However, the Act sets out exemptions where certain actions will not be considered as unlawful direct discrimination. Section 158 provides one such exemption where positive action addresses in a proportionate manner needs or disadvantages connected to a protected characteristic. Section 193 sets out two further exemptions. Section 193(2)(a) permits charities to restrict benefits to those with a protected characteristic if that restriction is a proportionate means of achieving a legitimate aim and section 193(2)(b) permits charities to restrict benefits to those who share a protected characteristic if the restriction seeks to prevent or compensate for a disadvantage linked to the characteristic.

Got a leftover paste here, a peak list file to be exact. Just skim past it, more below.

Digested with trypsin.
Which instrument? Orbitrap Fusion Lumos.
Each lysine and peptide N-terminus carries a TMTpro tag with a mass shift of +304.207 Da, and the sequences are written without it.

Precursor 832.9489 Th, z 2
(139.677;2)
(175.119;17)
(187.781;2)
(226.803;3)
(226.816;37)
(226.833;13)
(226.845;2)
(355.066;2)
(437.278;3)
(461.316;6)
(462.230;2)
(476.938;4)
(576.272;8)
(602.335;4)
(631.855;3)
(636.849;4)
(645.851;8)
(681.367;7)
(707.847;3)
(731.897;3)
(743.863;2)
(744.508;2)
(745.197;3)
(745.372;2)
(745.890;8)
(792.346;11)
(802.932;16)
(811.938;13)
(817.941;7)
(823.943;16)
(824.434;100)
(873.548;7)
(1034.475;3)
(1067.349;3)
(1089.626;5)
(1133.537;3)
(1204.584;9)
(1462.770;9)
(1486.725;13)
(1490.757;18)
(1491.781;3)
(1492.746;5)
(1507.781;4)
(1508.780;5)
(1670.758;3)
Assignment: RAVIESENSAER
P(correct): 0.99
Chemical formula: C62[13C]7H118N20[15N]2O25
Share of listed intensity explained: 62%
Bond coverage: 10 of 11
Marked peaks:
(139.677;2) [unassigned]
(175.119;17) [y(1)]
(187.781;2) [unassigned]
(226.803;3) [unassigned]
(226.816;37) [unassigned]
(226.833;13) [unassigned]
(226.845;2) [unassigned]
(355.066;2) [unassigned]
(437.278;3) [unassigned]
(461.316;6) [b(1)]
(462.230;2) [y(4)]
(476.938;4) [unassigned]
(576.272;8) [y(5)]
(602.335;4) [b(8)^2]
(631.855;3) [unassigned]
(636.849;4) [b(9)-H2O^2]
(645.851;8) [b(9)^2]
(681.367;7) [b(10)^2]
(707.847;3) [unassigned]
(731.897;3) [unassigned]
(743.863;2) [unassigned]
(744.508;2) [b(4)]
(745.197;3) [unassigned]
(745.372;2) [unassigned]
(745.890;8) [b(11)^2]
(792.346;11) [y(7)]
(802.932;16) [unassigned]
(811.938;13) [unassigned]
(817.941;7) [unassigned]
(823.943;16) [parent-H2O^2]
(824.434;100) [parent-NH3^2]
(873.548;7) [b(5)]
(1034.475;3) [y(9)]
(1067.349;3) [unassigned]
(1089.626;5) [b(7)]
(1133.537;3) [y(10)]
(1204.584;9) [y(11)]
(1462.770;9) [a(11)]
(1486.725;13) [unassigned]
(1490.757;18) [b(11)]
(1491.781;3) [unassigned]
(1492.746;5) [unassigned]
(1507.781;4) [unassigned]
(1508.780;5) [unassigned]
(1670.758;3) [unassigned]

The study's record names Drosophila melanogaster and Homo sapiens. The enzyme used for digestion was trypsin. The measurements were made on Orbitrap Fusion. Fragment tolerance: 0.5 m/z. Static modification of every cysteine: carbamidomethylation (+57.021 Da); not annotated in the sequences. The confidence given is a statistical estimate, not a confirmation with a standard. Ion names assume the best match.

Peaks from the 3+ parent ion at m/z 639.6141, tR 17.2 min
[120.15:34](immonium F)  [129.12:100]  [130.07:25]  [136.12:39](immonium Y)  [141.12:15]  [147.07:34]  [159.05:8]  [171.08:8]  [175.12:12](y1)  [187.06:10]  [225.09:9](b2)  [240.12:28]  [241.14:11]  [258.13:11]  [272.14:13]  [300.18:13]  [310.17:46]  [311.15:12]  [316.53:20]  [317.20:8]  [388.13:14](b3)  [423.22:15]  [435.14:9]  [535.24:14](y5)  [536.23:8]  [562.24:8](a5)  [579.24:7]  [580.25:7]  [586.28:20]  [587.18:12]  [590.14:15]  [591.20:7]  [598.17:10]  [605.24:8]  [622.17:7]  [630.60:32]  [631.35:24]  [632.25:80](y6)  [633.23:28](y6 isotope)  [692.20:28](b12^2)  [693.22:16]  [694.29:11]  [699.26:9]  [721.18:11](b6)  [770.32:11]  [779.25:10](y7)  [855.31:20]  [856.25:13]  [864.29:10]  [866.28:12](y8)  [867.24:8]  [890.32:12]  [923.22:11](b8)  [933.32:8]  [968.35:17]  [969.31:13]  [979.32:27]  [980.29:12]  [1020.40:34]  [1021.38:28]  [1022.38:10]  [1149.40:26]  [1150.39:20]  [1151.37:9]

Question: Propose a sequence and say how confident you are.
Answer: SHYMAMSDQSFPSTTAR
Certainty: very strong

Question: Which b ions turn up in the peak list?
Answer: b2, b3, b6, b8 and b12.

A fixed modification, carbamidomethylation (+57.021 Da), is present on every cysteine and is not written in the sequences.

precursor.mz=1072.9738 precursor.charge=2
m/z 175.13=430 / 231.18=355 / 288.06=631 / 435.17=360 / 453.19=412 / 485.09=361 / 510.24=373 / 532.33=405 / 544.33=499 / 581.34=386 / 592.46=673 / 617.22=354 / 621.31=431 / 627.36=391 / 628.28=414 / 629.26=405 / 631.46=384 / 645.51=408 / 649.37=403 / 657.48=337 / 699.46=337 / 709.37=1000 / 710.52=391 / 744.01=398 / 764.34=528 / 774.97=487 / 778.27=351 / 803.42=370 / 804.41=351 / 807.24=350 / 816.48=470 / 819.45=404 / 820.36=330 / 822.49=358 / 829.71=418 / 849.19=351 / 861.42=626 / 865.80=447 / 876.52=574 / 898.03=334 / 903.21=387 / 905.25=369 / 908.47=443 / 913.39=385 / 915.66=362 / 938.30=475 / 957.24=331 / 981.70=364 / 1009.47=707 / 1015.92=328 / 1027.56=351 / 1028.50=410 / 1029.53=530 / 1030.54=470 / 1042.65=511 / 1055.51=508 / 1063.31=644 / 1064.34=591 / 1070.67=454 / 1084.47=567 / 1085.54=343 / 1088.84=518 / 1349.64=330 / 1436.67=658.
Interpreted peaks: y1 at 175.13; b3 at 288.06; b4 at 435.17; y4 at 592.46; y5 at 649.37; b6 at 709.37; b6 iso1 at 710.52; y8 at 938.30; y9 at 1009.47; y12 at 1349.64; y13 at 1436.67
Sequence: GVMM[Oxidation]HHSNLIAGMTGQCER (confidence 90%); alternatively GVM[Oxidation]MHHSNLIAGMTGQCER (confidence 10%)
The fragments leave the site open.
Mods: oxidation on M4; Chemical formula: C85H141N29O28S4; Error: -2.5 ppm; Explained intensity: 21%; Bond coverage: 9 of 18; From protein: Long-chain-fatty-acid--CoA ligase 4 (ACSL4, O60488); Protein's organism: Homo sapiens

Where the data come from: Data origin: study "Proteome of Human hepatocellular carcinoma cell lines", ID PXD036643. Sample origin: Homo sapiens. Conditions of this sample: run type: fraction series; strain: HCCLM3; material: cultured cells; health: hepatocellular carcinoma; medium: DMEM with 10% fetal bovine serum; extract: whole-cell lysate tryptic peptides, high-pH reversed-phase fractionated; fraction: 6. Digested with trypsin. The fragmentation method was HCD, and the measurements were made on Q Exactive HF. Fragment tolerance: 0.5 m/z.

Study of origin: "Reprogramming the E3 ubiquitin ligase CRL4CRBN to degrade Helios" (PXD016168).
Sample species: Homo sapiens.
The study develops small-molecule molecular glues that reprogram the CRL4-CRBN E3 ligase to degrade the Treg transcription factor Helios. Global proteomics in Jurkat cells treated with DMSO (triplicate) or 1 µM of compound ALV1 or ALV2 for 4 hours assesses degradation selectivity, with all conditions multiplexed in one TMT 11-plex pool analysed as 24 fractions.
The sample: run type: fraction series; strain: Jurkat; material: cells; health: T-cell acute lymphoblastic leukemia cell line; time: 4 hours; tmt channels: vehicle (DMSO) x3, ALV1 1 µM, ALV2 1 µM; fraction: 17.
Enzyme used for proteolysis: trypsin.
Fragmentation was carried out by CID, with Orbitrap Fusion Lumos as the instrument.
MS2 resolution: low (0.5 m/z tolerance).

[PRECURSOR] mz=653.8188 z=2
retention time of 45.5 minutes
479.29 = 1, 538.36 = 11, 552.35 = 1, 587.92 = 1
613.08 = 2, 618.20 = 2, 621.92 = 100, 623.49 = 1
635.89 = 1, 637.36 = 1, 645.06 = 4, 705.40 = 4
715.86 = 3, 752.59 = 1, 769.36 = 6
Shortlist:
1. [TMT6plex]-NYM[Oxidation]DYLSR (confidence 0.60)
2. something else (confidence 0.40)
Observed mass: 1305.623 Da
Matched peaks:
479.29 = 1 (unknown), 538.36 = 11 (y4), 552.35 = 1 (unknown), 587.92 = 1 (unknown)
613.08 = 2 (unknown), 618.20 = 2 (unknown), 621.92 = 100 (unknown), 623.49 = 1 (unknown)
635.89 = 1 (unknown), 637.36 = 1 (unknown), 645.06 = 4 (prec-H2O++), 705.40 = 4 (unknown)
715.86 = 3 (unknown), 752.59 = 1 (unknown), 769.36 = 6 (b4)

Lord Sales upholds the lower courts’ findings that the housing charity’s allocation policy is proportionate and lawful under sections 158 and 193(2)(a) of the Equality Act. A proportionality assessment first requires the identification of a legitimate aim and, secondly, consideration of whether the measures taken to promote that aim are proportionate, having regard to other interests at stake. The dispute in this case centres on what constitutes a legitimate aim. As found by the Divisional Court and the Court of Appeal, the legitimate aims here include the minimisation of disadvantages which are connected to the Haredi community’s religious identity and counteracting discrimination which they suffer, including in the private housing market, and the fulfilment of relevant needs which are particular to that community. The housing charity was entitled to adopt a clear and strict rule about who could and could not apply for its social housing, which meant that it was made available just for members of the Orthodox Jewish community, to ensure that its charitable activities were focused on that community, so that its activities did in fact fulfil its charitable objective to alleviate the problems of that community. Lord Sales holds that the Divisional Court correctly considered the housing charity’s allocation policy in the light of the applicable legal framework and, accordingly, was entitled to find it to be proportionate and lawful under these statutory exemptions. Lord Sales makes his own assessment of proportionality, which is in agreement with that of the Divisional Court.